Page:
Thursday, March 26, 2009

Tangerine Tango (small)

Tangerine Tango (small)
6 x 6, oil on panel


I've added this little painting to the auction at eBay. Most of you have followed along with the creation of this small painting, leading to the larger one. I hope you like it.

Wednesday, March 25, 2009

Copper Pot with Plum Tree Branch

6 x 6, oil on gessoed hardboard panel

at auction

I love the reflected light along the inner rim of this ceramic pot, flowing and reflecting up on the underside of the copper pot.

Wednesday, March 18, 2009

Building Painting Supports from Scratch

Building Painting Supports from Scratch

Prepared panel, linen, and brayer.

This week I have been building my own painting supports. I am working on two versions: linen on hardboard panel, and stretched linen (as well as cotton canvas) on wooden stretchers. The process is sort of like making cookies at Christmas - you get out a huge bowl, a dozen cookie sheets, and don't stop until they're all done.

I started with the panels I ordered from Ampersand. I followed the recommendation found on their website and coated both sides as well as the edges with GAC100. When that was dry, I was ready to mix the glue. I precut my linen, and followed the instructions on the package of rabbit skin glue from Utrecht.

Here is the glue in an old Tupperware container, and my first attempt at attaching the linen to the panel.

It gradually became apparent that the glue was not holding. This may have been because I either mis-measured the granules and/or the water, or the water was too hot. I was following the instructions provided with the package, which were slightly different from instructions I've read from other sources.

So, I went back to Ampersand's instructions. They recommended attaching the linen using a slightly thinned acrylic gel medium. This worked well - except that I discovered I'd cut the linen too small if I wanted to fold over the edges. Back to the drawing board.

Here I am working on a larger panel. Plenty of overhang here. After smoothing out the linen using my Speedball brayer, I flipped the board and worked on the corners.

This took some careful folding, and after I finished I put the panel into a frame to make sure the corners would fit. Those that were too bulky were refolded. I decided to fold over the linen instead of cutting it flush to the edge because, for me, the corners are most prone to damage, loosening canvas, or breaking.

This is one of the stretched canvases with the rabbit skin glue on half of it.

After 24 hours, I lightly sanded the surfaces and got ready to the second application of glue.

I noticed that on one panel, the linen hadn't completely adhered, and I was a little concerned with the outcome. So I was particularly careful as I mixed the glue - in a smaller batch because I certainly hadn't needed the amount that I mixed on the first day. I cut the recipe in half and allowed the water to cool a little longer before adding the granules. That worked. After the second application of glue dried, everything was tight as a drum.

If you are stretching linen, staple it loosely to the stretchers. Do not fold in the corners yet, but staple close enough to keep the linen in place. Lightly spritz with water and wipe gently with a damp sponge. The linen will tighten up nicely. The glue makes it tighten further, which is why you don't want to start as tight as you think. It's the same for the cotton canvas, although the canvas- while wet - appeared to sag more than the linen, but again, when everything was dry, both the canvas and the linen are tight enough to work on.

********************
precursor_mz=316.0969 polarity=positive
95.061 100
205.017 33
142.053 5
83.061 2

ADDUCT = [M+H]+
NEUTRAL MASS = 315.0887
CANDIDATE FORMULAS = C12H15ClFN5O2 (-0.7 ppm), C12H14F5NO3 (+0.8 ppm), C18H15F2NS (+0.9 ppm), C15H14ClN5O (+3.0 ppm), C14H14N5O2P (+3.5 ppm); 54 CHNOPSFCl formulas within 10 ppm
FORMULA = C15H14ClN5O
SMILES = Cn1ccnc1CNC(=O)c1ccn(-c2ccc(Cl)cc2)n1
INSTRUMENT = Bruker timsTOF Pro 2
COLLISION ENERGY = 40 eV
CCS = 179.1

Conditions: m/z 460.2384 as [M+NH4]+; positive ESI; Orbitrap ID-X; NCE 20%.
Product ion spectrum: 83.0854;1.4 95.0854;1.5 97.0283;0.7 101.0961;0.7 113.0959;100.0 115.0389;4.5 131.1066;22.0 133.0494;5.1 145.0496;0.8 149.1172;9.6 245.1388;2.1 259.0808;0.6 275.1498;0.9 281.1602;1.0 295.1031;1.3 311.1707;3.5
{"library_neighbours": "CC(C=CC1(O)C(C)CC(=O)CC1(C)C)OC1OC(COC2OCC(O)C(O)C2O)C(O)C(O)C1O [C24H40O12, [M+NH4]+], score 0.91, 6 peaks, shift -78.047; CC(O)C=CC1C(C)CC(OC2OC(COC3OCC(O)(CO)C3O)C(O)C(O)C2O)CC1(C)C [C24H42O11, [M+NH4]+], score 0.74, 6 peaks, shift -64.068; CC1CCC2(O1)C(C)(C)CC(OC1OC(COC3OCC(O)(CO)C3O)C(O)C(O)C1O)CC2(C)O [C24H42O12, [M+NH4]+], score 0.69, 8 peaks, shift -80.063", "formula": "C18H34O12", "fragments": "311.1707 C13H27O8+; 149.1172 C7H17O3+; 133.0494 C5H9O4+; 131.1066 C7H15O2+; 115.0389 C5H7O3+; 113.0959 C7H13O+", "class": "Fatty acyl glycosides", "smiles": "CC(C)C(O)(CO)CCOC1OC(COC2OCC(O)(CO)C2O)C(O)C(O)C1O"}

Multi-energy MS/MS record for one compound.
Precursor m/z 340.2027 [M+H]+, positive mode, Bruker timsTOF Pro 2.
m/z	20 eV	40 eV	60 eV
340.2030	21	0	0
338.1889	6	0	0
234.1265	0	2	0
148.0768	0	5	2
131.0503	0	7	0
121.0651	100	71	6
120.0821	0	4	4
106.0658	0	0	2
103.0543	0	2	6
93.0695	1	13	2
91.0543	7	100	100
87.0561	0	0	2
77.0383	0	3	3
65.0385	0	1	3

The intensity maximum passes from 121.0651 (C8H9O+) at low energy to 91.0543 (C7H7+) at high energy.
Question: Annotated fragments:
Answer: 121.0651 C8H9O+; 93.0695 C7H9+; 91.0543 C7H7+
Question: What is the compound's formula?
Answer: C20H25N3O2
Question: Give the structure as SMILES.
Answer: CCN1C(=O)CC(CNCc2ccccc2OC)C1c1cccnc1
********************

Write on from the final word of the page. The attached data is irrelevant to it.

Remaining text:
Remember, leave the corners loose at this point. You will be putting on the oil ground next and want to coat everything before folding the corners.

Today I applied the first layer of the oil painting ground from Utrecht. Here is the step-down knife I ordered. The idea is to apply a thin layer to fill in the spaces between the fibers. You can also use a brush for this - which I did eventually reach for when doing the edges. My eventual technique involved brushing on the mixture, then scraping it back with the step-down knife.

I mixed the painting ground with odorless mineral spirits according to the instructions. I used a glass plate, and after I finished, I was able to scrape the excess back into the can to use another day.

The tools. You can see the thinner areas - brushed on, the thicker areas, using the knife, sort of like frosting a cake but very, very thinly.

I also dug out a little squeegee that worked very well to scrape back the surface. The goal is to prevent any ridges from forming - from brush marks, or your spreading tools. From my research, the goal is two thin coats instead of one thick coat.

I will be adding the second coat within 48 hours, then letting the panels and canvases cure for 3 weeks.

I won't know until then how I like this painting surface, but I definitely enjoyed the process. I have always liked exploring the materials and processes used in creating art, from start to finish. It seems to connect me to the traditions that have existed through the centuries. No, I'm sure I won't give up my favorite oil primed canvases and panels, but if this is an affordable alternative, then I will continue to make my own.

Monday, March 9, 2009

Red Pears on a Plate


Red Pears on a Plate
6 x 6, oil on panel
@Sue Smith 2009

I really like this painting.

The still life paintings have been very popular, the landscapes, not so much. That's okay. Paint and learn.